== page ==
I have not had the least bit of trouble with this first one,

Bleeding Heart vine/ Clerodendrum speciosum, thomsonia. 

I have taken cuttings and produced new plants, but it has never escaped on its own.

The second one is also a vine.

Love-in-a- Puff/ Cardiospermum halicacabum  produces puffy pods which contain round black seeds with a white heart on each.

After three years of having this plant, I have only found two escapees near to where the mama plant was the previous summer.

The last one however, Jewels of Opar/Talinum paniculatum has escaped many times.

I always dig up the seedlings and transplant them into pots.

This plant has a long root that may prove impossible to remove.

The beauty of its blooms and pods is what I find irresistible.

The “limon” leaves are edible, but I have yet to eat one.

(My husband has still not forgiven me for bringing some Crownvetch on the property nearly thirty years ago. We are still finding it.)

So these three are for pots, but worth the risk.



A Pond with a View

We are very fortunate to have a great source for koi and water plants

just a short drive away from us.

Gayle’s Koi in Catawba has been our choice for buying koi and water plants for years.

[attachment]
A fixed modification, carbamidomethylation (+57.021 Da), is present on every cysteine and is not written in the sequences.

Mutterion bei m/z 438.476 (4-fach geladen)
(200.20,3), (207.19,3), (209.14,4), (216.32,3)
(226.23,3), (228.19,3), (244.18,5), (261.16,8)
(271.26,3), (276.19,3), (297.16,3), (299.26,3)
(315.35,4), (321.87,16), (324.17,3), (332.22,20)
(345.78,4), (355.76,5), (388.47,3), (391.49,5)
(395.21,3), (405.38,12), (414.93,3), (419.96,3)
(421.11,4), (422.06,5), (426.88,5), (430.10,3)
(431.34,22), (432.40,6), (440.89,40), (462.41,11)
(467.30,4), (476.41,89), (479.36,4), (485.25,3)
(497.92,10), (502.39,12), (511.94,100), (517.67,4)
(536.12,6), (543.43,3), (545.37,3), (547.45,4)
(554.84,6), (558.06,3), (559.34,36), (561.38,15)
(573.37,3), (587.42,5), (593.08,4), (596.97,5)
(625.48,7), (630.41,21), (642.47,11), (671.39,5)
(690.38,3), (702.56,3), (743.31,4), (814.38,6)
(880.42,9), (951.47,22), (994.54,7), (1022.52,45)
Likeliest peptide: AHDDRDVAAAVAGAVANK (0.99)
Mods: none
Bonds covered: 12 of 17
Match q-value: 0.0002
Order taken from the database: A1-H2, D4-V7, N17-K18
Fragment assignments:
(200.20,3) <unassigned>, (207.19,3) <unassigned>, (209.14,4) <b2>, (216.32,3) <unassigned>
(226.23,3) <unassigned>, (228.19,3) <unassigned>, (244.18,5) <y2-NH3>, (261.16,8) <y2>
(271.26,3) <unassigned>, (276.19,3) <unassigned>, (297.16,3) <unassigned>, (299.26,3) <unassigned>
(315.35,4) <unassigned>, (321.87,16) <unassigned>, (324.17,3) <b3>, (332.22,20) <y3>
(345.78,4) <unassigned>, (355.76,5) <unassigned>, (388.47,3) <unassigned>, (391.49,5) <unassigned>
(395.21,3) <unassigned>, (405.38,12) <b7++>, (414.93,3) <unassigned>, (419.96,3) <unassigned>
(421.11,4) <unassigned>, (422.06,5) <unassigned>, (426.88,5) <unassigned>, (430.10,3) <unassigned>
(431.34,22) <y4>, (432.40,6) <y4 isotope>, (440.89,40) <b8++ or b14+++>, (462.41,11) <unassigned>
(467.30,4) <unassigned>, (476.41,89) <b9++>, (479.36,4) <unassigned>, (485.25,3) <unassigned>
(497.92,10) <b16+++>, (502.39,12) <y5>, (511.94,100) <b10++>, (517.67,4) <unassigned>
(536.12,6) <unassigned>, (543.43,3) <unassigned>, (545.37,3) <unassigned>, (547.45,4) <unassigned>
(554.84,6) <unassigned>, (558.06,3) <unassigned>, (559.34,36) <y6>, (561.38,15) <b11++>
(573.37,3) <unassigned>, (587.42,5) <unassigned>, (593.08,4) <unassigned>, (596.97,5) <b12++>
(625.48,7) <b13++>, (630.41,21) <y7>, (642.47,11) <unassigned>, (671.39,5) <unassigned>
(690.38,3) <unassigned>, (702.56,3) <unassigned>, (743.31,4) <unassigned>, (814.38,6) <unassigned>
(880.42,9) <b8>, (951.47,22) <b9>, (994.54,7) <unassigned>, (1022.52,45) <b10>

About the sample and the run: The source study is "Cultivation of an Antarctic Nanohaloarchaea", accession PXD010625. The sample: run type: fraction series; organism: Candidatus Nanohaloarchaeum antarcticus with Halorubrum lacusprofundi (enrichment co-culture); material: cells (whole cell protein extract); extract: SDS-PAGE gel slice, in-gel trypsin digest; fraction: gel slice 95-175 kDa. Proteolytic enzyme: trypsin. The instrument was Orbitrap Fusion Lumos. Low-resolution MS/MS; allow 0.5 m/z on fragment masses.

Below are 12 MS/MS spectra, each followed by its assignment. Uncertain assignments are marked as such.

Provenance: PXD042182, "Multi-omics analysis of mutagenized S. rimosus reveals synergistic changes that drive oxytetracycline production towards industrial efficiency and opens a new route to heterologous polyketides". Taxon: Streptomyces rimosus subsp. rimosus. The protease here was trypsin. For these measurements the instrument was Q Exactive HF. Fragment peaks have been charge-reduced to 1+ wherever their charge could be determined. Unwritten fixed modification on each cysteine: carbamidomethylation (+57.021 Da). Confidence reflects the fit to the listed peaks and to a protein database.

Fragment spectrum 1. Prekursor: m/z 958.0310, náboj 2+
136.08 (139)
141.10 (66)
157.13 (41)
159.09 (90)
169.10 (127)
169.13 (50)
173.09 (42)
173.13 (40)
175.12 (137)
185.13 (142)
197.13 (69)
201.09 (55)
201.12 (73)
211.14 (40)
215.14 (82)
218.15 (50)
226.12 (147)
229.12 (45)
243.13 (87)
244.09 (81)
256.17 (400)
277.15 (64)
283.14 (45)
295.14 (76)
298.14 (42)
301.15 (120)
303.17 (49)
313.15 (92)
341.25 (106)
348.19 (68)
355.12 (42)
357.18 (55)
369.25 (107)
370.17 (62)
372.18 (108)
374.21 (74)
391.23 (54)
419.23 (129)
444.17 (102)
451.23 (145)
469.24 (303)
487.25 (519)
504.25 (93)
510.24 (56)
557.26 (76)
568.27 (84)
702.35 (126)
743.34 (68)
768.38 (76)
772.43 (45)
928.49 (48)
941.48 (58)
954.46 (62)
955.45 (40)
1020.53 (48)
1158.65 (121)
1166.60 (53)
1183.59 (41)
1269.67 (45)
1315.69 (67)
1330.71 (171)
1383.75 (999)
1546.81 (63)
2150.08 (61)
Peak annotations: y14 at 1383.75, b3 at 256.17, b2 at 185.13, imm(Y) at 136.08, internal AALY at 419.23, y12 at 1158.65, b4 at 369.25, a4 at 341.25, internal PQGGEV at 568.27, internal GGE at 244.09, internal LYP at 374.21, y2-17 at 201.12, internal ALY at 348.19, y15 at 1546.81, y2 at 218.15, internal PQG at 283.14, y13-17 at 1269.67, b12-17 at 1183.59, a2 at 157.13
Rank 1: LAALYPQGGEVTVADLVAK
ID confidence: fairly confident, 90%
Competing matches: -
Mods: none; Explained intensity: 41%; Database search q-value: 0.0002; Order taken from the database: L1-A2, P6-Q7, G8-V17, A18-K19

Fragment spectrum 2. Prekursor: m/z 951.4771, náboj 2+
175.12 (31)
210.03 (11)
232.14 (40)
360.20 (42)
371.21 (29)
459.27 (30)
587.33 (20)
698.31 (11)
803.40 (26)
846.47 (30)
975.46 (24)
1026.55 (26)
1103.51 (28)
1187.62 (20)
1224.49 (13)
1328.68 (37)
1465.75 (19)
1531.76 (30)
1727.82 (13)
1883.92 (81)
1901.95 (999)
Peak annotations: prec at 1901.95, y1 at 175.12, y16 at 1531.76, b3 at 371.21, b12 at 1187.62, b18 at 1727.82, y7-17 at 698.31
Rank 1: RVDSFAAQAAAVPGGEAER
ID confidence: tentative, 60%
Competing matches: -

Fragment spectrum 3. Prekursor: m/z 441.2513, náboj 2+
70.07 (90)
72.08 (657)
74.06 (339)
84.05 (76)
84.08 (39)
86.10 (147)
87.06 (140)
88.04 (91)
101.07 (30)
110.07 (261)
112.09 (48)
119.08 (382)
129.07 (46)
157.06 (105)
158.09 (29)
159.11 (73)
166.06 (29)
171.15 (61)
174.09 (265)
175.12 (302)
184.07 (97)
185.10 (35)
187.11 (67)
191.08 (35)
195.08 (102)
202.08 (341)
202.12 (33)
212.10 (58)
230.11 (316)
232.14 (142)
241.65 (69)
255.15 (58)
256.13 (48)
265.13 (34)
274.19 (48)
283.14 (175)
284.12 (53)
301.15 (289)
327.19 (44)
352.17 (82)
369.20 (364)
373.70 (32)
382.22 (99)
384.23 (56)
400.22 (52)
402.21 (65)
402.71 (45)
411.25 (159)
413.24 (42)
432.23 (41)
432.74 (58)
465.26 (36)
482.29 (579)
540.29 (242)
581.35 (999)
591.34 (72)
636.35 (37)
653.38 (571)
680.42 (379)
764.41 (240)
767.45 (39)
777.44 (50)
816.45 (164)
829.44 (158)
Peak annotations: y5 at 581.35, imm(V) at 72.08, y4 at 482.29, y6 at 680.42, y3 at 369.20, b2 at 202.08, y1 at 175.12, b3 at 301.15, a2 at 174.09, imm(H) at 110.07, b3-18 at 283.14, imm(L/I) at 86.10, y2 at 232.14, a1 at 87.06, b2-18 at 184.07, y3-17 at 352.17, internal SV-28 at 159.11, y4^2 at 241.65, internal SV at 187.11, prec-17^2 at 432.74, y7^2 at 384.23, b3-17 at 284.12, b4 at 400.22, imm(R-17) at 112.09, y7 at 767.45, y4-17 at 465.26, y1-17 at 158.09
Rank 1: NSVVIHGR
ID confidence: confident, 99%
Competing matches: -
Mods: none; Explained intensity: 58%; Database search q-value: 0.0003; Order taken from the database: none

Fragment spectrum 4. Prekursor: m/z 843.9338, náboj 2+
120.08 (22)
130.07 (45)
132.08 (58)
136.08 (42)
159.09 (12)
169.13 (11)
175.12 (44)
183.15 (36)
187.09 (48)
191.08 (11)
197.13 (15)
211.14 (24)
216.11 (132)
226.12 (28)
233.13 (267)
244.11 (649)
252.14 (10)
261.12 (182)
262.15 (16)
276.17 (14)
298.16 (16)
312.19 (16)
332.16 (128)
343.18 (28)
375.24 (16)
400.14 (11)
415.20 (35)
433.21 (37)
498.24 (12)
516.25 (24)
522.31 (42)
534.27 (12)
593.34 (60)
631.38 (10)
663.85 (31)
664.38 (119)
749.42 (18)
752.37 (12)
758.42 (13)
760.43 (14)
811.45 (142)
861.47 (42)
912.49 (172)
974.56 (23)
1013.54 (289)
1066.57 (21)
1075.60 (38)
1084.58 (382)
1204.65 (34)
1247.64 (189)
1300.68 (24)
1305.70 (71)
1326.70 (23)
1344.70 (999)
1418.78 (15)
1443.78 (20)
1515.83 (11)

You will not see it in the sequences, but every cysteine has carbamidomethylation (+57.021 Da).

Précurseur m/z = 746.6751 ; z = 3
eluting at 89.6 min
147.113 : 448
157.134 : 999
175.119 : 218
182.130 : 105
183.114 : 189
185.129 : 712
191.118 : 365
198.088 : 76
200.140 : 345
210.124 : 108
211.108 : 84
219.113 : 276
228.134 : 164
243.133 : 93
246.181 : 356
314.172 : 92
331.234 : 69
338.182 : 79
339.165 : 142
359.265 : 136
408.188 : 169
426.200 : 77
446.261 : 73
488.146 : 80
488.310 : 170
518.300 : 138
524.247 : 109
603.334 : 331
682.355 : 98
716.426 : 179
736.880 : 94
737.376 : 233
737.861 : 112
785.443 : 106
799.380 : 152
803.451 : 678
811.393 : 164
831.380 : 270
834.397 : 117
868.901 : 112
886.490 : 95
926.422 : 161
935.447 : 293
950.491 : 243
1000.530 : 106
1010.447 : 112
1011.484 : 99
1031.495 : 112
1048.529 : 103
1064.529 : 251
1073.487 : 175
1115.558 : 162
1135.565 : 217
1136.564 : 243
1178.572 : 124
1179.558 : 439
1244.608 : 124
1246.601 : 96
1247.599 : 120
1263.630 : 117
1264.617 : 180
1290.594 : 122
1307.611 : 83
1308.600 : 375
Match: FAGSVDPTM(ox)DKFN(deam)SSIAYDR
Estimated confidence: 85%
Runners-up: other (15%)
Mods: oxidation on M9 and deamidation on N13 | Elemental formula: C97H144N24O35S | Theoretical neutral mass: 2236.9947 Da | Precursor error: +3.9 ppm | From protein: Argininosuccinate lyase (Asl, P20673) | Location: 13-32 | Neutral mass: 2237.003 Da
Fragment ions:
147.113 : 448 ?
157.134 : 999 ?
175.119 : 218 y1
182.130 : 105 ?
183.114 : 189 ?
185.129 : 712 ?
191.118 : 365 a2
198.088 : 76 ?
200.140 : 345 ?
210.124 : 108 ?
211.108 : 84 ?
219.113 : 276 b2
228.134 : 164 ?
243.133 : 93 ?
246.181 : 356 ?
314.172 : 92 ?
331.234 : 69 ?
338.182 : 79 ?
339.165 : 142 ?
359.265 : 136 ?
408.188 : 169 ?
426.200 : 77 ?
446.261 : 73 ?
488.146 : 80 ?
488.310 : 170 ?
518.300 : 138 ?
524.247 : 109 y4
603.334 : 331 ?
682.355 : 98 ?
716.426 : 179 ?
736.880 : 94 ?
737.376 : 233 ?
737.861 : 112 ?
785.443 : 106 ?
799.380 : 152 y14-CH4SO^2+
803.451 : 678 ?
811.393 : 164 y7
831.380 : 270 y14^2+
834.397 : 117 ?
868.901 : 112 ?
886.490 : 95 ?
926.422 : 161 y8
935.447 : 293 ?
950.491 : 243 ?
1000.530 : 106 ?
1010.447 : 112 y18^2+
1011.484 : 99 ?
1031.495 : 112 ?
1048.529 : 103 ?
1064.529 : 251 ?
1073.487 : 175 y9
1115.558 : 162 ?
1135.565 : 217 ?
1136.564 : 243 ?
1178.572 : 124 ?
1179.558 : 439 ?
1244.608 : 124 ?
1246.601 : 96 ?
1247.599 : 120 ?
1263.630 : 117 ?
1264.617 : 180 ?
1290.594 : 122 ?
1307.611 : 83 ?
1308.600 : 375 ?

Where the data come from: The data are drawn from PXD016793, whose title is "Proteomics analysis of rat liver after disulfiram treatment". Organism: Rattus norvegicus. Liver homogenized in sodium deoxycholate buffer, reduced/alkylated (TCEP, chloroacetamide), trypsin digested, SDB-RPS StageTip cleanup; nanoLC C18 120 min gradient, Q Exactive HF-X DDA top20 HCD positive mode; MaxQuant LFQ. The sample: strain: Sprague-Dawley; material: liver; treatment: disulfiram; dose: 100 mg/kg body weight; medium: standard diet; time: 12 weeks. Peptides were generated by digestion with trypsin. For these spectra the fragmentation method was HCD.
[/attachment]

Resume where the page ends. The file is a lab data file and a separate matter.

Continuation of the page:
She has a huge pond full of gorgeous giants.

Butterfly Koi with flowing fins

It is on the side of a hill and seems almost like an infinity pond.

Look at this view!

My son and I went to get several small koi and some water plants last weekend.

water hyacinths
water lkettuce

Water plants are needed to help shade the water during the hot months here in the south.

My son picked out two colorful fish from one of her holding tanks,

while I wandered around enjoying her garden art and unusual plants.

If you are local, I will pass along her contact information.

Gayle is the best.



My Five Ears

I have five different Elephant Ears.

I lost my favorite this winter, but found a replacement at the Tropical Nursery in North Myrtle Beach.

I got my first big green one decades ago ‘Caladium Esculentum.’ (name on tag?)

I love how these hold water and tip over when they get full.

Then I added some black ears. These get bigger with more water.

Next came my favorite Colocasia, ‘Mojito.’

Then the Coffee Cups.

I loved these until the caterpillars rained down poop into the cups.

Now I have a new one, ‘Frydek’/ Alocasia micholitzana.

This one looks nothing like the label, so I do not trust this name. The leaf shape is the same, but the coloration is different.  This may be due to a difference in the amount of sunlight.